A son of Erichthonius and Praxithea, and husband of Alcippe. His sons, the Metionidae, expelled their cousin Pandion from his kingdom of Athens, but were themselves afterwards expelled by the sons of Pandion.1
Diodorus2 calls Daedalus one of the sons of Metion, and Metion himself a son of Eupalamus and grandson of Erichthonius.3 Apollodorus4 on the other hand, calls Eupalamus a son of Metion and father of Daedalus. According to a Sicyonian legend, Sicyon also was a son of Metion and a grandson of Erichthonius.5
- Pseudo-Apollodorus. The Library iii, 15.1, 5, 6, 8; Pausanias. Description of Greece i, 5.3.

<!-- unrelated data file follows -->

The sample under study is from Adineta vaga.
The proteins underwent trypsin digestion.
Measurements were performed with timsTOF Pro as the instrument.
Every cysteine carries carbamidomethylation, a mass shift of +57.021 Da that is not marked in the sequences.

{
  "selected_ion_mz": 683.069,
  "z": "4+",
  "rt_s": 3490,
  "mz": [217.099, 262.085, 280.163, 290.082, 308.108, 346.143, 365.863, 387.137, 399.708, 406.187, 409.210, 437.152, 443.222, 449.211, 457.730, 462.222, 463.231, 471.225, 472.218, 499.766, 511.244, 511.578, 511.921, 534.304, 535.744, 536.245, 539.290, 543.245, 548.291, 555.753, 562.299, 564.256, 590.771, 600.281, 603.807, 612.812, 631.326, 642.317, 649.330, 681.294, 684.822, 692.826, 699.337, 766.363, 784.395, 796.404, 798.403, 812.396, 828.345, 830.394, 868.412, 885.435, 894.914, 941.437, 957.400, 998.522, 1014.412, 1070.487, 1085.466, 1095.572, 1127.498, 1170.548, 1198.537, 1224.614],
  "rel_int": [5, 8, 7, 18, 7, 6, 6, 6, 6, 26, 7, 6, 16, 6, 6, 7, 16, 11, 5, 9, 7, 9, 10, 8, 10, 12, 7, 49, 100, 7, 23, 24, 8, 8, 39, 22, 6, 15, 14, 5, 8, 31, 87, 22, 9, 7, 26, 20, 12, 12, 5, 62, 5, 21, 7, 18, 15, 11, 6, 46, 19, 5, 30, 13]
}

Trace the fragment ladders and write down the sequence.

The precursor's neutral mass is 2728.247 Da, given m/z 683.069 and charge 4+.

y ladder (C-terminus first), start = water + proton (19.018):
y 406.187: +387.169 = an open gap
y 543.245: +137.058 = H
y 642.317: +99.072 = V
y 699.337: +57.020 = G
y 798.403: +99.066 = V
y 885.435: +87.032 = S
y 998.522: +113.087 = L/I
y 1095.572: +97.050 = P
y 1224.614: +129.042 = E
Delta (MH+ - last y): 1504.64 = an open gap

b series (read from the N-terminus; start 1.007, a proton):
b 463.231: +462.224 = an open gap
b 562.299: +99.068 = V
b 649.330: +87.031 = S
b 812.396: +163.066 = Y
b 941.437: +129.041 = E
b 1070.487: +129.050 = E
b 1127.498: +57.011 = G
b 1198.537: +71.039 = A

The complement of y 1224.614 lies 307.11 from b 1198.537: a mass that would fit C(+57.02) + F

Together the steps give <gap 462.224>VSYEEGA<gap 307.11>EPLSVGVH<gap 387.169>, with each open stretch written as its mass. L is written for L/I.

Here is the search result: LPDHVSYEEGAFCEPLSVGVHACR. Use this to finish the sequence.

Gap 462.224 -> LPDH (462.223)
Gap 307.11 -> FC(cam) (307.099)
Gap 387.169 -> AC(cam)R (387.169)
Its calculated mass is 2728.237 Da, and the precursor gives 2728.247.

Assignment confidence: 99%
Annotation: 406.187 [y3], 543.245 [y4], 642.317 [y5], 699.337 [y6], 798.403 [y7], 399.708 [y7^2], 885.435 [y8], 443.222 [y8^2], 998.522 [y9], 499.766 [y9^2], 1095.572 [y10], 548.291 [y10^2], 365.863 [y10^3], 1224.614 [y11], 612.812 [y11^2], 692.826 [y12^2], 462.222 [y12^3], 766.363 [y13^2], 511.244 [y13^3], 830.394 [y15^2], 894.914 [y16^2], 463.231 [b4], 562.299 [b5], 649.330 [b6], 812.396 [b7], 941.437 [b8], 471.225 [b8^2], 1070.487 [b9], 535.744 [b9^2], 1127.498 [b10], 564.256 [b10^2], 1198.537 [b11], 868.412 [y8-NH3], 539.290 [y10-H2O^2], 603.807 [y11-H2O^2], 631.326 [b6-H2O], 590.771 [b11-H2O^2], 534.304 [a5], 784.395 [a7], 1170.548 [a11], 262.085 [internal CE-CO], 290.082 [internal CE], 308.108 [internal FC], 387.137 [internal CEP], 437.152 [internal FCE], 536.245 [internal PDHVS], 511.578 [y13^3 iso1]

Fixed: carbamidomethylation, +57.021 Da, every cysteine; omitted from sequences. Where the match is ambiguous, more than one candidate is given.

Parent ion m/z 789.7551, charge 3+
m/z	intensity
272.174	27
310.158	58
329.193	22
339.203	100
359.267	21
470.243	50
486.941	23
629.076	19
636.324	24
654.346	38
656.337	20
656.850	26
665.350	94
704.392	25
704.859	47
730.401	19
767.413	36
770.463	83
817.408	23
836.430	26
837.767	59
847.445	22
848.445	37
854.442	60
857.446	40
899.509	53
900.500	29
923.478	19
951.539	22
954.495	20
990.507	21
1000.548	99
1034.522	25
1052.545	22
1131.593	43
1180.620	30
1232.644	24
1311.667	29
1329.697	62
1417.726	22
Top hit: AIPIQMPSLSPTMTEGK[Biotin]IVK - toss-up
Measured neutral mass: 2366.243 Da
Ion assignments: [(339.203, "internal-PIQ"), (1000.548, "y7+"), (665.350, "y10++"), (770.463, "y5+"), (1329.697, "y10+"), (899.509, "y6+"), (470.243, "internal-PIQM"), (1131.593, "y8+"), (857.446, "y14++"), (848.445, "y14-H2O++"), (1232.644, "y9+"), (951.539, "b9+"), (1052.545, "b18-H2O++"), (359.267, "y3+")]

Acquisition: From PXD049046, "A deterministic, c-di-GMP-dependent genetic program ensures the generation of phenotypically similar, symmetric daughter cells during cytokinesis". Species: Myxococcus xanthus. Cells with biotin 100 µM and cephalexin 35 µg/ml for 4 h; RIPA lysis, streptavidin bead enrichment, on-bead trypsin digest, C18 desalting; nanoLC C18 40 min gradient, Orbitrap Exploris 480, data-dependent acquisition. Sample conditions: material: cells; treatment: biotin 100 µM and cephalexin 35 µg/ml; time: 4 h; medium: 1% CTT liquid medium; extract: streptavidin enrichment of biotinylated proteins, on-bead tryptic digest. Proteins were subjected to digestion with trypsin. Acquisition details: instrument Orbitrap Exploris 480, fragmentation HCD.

- Historical Library iv, 76.
- comp. Plato. Ion, p. 533, a.; Pausanias. Description of Greece vii, 4.5.
- The Library iii, 15.8.
- Pausanias. Description of Greece ii, 6.3; comp. Scholiast on Sophocles' Oedipus Colonus, 468, who calls the wife of Metion Iphinoe.
- Smith, William. (1870). Dictionary of Greek and Roman Biography and Mythology. London: Taylor, Walton, and Maberly.
This article incorporates text from Dictionary of Greek and Roman Biography and Mythology (1870) by William Smith, which is in the public domain.